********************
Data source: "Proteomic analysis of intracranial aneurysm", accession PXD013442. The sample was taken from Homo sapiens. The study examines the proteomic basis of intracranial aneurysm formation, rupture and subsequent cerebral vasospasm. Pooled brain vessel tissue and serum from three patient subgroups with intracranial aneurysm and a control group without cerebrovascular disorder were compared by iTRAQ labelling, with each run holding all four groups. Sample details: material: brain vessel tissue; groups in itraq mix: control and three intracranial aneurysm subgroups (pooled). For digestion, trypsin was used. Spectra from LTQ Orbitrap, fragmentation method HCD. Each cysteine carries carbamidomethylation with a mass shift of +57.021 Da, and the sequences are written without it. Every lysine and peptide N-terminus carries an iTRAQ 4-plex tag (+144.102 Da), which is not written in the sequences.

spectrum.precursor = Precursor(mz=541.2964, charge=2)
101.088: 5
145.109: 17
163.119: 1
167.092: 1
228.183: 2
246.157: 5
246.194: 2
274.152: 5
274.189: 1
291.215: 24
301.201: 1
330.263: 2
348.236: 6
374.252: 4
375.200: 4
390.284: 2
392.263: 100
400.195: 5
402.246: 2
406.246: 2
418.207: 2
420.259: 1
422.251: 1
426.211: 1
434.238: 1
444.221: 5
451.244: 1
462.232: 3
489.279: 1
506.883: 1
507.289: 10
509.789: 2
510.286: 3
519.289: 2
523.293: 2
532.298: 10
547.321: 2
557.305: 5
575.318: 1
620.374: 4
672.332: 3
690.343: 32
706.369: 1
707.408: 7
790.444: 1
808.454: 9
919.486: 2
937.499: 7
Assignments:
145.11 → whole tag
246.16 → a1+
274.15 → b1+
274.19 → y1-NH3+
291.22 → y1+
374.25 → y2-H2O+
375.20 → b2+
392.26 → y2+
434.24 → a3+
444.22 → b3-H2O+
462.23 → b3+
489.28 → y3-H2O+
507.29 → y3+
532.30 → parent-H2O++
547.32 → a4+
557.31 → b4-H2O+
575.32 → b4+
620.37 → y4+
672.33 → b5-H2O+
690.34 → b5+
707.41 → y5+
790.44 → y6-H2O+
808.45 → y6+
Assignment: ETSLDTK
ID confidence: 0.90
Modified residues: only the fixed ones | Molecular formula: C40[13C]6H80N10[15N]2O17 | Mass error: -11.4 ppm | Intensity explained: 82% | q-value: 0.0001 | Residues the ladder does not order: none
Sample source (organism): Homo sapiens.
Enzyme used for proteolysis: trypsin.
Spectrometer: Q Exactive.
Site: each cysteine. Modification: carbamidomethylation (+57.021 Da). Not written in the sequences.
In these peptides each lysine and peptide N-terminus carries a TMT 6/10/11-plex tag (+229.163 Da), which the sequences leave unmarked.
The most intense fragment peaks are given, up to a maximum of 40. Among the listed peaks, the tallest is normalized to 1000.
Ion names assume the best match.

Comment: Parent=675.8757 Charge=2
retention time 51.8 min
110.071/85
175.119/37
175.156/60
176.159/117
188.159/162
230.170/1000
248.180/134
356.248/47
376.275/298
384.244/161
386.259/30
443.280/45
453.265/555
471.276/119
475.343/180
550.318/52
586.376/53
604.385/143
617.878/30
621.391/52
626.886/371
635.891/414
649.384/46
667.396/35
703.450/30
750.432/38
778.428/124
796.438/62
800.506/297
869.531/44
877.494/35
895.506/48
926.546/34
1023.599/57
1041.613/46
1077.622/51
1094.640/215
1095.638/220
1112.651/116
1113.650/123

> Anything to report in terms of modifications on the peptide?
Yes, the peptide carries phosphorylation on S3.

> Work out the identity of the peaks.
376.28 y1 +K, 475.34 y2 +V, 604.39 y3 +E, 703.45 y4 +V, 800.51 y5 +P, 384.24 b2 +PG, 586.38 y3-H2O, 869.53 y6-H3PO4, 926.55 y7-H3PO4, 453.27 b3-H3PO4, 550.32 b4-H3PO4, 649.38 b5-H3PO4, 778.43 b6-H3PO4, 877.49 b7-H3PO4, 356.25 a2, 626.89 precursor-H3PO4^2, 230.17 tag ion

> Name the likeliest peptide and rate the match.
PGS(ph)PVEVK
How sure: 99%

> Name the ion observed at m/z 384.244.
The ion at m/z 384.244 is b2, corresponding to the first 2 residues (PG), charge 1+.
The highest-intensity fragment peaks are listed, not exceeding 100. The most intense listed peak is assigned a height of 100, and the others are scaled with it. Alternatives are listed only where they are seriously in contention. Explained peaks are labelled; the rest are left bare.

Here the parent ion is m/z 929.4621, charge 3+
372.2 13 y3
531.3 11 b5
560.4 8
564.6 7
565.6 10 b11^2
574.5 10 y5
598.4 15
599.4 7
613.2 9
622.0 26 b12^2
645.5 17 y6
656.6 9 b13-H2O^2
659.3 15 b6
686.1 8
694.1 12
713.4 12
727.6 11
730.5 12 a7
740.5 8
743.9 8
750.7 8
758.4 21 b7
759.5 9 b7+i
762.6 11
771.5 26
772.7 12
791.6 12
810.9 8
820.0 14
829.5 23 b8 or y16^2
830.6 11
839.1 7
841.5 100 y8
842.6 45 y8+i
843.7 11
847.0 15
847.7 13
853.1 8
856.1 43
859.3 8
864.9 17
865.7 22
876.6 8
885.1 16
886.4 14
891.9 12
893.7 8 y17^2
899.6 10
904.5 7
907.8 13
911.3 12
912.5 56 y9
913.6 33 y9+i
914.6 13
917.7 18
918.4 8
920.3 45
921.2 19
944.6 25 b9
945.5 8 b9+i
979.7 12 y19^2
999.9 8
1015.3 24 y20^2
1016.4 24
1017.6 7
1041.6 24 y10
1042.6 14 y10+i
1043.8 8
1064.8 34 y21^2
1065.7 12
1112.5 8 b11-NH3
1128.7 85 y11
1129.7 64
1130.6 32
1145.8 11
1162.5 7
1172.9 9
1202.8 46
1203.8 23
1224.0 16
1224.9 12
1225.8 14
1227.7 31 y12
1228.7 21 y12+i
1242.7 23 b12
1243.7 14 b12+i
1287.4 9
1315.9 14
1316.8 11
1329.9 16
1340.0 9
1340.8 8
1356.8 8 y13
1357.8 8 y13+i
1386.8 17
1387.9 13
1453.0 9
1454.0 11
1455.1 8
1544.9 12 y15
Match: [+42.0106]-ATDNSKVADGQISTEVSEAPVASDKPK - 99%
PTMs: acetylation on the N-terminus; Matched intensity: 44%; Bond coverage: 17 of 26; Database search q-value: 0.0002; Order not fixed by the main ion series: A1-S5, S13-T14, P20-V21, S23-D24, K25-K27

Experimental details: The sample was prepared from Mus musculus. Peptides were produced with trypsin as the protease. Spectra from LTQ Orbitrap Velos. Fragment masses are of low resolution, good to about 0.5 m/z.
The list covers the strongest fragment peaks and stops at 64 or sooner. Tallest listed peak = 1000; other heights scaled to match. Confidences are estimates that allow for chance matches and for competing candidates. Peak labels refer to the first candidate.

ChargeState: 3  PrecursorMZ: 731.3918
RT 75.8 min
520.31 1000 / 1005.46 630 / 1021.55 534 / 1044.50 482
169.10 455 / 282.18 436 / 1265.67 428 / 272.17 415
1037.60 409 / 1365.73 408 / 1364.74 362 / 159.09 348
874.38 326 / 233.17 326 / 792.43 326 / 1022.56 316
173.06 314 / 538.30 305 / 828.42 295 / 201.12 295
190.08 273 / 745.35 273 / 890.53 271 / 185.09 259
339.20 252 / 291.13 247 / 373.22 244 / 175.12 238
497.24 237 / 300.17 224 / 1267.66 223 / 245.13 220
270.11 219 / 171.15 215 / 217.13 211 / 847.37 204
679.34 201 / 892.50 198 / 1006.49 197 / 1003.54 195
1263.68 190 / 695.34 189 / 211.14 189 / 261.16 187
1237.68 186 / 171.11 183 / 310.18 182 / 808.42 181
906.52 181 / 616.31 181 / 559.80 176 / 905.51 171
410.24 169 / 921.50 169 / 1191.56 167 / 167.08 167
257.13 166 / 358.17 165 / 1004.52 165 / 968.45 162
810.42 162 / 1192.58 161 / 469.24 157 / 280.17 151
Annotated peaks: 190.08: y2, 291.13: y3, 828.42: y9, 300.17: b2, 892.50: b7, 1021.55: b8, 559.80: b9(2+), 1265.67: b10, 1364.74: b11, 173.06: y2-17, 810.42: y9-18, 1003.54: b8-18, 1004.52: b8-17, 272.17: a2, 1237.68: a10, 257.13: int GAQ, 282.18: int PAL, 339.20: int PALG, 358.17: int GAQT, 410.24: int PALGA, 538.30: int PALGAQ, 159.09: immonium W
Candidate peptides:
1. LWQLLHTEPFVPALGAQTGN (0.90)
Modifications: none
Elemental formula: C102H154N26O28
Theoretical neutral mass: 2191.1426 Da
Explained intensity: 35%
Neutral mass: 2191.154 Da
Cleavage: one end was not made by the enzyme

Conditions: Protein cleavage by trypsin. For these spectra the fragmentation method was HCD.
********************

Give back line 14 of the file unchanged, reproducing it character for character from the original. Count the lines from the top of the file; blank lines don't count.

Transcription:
330.263: 2